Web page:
The common answer on these challenges is to set up another, separate directory service for external users or customers. Microsoft’s lightweight answer is AD LDS (Active Directory Lightweight Directory Services). Other vendors provide their LDAP (Lightweight Directory Access Protocol) directory servers to manage these users and authenticate them.

But there is another answer now: cloud-based User and Access Management as part of the emerging cloud IAM offerings. Several vendors deliver solutions that allow managing customers and external users in integration with the existing on-premise infrastructure. Microsoft’s own answer in that field is the Azure Active Directory, a cloud-based directory service that it is quite different from the traditional Active Directory. It supports flexible schemas, scales virtually unlimited (Microsoft Office 365 is based on it), and provides functionality that helps managing external users far better than the on-premise Active Directory can do – and potentially better than other on-premise directory services can do. With upcoming extensions, Microsoft will further add capabilities for managing external users.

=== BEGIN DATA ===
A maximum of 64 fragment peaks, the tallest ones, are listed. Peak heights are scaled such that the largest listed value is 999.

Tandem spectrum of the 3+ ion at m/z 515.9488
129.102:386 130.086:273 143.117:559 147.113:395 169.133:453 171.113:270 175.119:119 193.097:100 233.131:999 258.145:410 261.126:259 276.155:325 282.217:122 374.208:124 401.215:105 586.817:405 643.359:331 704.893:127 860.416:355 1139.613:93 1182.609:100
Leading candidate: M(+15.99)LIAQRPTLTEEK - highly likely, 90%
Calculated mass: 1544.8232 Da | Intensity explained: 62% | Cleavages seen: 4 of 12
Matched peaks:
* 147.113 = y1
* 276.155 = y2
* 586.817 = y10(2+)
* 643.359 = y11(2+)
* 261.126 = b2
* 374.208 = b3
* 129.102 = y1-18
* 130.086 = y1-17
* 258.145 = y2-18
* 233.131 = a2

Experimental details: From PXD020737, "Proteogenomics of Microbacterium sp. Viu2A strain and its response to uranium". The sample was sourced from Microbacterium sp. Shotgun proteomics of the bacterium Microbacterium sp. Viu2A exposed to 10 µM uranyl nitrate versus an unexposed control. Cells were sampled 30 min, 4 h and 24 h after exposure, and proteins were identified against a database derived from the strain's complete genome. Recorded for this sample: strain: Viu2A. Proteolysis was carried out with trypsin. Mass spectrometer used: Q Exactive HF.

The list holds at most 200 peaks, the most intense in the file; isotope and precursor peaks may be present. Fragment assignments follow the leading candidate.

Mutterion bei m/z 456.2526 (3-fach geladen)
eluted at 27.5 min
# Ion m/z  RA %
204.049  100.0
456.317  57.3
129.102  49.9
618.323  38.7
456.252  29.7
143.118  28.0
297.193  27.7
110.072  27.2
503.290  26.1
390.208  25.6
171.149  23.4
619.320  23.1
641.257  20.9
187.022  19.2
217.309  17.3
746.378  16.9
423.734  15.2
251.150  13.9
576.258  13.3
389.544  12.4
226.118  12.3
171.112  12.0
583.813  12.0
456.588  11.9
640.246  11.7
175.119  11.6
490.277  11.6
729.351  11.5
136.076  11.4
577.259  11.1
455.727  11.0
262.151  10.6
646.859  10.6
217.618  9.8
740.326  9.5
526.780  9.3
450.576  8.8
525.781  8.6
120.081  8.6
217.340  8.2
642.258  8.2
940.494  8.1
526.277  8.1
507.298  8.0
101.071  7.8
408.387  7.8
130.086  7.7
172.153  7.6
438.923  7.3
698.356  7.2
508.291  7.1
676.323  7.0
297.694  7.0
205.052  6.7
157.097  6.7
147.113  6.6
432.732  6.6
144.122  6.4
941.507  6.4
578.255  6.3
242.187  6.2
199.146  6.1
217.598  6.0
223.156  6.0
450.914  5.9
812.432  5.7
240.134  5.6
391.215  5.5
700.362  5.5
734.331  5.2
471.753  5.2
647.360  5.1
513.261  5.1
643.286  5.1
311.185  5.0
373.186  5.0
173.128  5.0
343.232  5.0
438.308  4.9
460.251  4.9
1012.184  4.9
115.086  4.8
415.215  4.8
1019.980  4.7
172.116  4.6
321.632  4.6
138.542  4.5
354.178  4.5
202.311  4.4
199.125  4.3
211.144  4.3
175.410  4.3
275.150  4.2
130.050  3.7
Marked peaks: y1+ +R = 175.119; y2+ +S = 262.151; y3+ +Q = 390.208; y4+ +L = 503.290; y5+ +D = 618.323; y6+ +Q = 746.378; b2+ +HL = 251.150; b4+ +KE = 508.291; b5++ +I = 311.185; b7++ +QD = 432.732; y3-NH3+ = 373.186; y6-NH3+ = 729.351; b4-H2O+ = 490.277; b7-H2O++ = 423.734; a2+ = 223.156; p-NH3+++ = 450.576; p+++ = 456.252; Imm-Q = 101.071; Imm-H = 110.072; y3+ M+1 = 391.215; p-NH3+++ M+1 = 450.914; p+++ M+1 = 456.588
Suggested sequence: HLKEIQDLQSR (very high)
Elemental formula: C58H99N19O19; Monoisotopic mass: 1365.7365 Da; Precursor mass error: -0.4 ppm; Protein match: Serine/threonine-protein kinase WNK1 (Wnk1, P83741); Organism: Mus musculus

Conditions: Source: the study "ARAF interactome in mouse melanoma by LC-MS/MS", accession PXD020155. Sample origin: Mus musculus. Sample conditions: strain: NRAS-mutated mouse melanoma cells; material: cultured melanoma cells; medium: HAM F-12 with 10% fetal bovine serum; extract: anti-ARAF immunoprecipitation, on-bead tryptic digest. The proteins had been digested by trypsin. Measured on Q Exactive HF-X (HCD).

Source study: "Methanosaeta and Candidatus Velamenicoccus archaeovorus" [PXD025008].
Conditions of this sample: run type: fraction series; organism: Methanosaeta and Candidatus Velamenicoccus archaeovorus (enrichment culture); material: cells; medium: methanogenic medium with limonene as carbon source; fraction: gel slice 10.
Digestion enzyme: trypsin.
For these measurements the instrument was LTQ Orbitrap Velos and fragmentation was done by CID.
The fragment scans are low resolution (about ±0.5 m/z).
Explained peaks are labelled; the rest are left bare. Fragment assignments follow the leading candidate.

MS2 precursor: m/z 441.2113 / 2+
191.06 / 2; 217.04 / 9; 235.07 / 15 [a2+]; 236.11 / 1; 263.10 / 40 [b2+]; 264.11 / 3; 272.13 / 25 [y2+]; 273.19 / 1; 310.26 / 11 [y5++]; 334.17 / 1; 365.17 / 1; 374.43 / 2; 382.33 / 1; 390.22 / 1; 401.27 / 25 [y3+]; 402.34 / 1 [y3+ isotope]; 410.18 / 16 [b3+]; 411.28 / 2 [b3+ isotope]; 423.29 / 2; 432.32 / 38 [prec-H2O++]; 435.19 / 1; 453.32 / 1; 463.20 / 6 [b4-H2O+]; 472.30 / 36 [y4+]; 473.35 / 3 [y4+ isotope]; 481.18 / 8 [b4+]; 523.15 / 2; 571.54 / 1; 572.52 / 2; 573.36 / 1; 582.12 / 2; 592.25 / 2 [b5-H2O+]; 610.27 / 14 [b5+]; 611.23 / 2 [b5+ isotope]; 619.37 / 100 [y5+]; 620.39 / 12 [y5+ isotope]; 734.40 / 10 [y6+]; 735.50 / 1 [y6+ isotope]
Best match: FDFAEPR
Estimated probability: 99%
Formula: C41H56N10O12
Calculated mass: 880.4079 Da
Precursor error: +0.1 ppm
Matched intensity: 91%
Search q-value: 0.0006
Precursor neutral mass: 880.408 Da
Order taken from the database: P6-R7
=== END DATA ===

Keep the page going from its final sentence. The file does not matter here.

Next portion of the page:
There are challenges such as synchronizing and/or federating the existing users of AD and other directory services to Azure Active Directory (or other services in that field).

Nevertheless, there are new options now to extend the existing AD to the cloud and to serve new business demand of on-boarding, off-boarding, and managing business partners and customers – delivered by Microsoft and other players in the market. This creates a situation for organizations using AD in which they should start reviewing and rethinking their Active Directory strategy. There are various options for extending the on-premise AD to the cloud, and it is time for defining the future strategy around AD. That future, for most organizations, will be hybrid.

This article was originally published in the KuppingerCole Analysts’ View Newsletter.

© 2014 Martin Kuppinger, KuppingerCole